Glass fiber/epoxy laminates have been the foundational structural substrate in printed circuit boards (PCBs) for decades. These iconic thin, green “cards” support the transistors, resistors and integrated circuits at the heart of almost all digital technologies and connect them electrically via conductive pathways etched or printed on their surfaces. They are the world’s largest market for glass fiber. Market research firm Lucintel (Dallas, TX, US) reports a global market for glass fiber in PCBs of almost 383,000 MT in 2013 and forecasts a compound annual growth rate (CAGR) of 4.5% that will reach nearly 500,000 MT by 2019. The growth will be fueled by the proliferation of mobile devices and digital control in appliances and cars, and new robotic applications in medical, defense and other manufacturing industries.
Glass/epoxy’s dominance, however, is under challenge as a variety of trends — notably, toward miniaturization, better thermal management, increased speed and performance, and the 3-D printing process — force PCB manufacturers to re-examine their material options. Will glass fiber composites meet tougher specifications as electronics development careens into unknown territory?
According to industry sources, the global PCB market grew from US$35 billion in 2006 to a 2013 value of US$62 billion, but the US share dropped from 15% to 5%, with 90% of PCBs now manufactured in Asia. North America still maintains a number of important technology players, including laminate producers Isola and Rogers Corp. (both in Chandler, AZ, US), and PCB producer TTM Technologies Inc. (Costa Mesa, CA, US), as well as a host of small prototyping and specialty fabricators.
According to TTM Technologies, multilayer PCBs make up 47% of the market, with the highest growth projected for 8- to 16-layer boards. Rigid-flexible PCBs, now only 5% of the market, are forecast to grow fastest, reflecting the move toward smaller, higher-performance electronic devices. This trend also pushes growth projections for high-density interconnect (HDI) and flexible PCBs, the latter used in liquid crystal displays (LCDs) and touch screens.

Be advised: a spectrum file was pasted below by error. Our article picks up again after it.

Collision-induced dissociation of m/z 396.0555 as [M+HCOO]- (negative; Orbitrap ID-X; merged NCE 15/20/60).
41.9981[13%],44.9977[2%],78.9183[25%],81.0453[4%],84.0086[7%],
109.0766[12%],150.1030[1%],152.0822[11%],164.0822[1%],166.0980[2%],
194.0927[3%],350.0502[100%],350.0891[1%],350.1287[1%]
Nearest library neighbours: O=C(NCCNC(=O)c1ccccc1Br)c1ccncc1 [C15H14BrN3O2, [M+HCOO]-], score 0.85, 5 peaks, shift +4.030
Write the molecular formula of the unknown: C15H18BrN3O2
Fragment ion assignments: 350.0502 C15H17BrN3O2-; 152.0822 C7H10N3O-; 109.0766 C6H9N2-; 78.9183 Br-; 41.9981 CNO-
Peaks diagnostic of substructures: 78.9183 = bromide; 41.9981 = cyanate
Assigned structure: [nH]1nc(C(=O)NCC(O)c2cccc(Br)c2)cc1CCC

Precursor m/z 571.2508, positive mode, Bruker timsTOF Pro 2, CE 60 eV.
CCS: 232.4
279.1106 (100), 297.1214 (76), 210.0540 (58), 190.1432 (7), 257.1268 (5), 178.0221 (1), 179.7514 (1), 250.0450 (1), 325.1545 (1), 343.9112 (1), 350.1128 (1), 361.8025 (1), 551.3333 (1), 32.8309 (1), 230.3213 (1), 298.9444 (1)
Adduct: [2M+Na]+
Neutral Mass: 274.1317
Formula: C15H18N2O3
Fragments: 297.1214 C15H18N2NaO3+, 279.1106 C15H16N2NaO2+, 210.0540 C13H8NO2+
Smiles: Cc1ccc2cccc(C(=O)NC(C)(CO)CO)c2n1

Another emerging trend is the development of low-loss glass fiber to meet HDI board requirements. Lucintel cautions that PCBs are facing many challenges, among them, thermal fatigue and coefficient of thermal expansion (CTE) mismatch. Consequently, glass fiber could come under attack as R&D programs seek materials that can provide the higher performance now demanded by device OEMs in almost all electronics market segments. To read more about the challenges that face composites in electronics applications, click on “Printed circuit boards: A mobile market,” under “Editor’s Picks,” at top right.
A much newer realm of composites involvement in the electronics world is the manufacture of electronic device casings. Rugged but attractive and lightweight for portability, cases for cell phones, tablets, e-readers and laptop computers could be a new and enormous market for thermoplastic composites. A key composite industry player in this market is RocTool (Le Bourget du Lac, France and Charlotte, NC, US), a specialist in the design and development of technologies for rapid molding of composites and plastic injection. In March 2014, RocTool showcased a smartphone back cover produced for Motorola in a four-cavity mold at a rate of 15,000 parts per day, using RocTool’s 3iTech inductively heated tooling technology. RocTool followed that with the announcement that it had signed two 3iTech production licenses with Ju Teng International (Hong Kong), a leading provider of computers, communication and electronic devices. Ju Teng’s new composites factory (reportedly the world’s largest, with about 100 production lines equipped with RocTool technology), will turn out parts for touch tablets and laptop/notebooks. Ju Teng already had one RocTool license for the manufacture of smartphone components.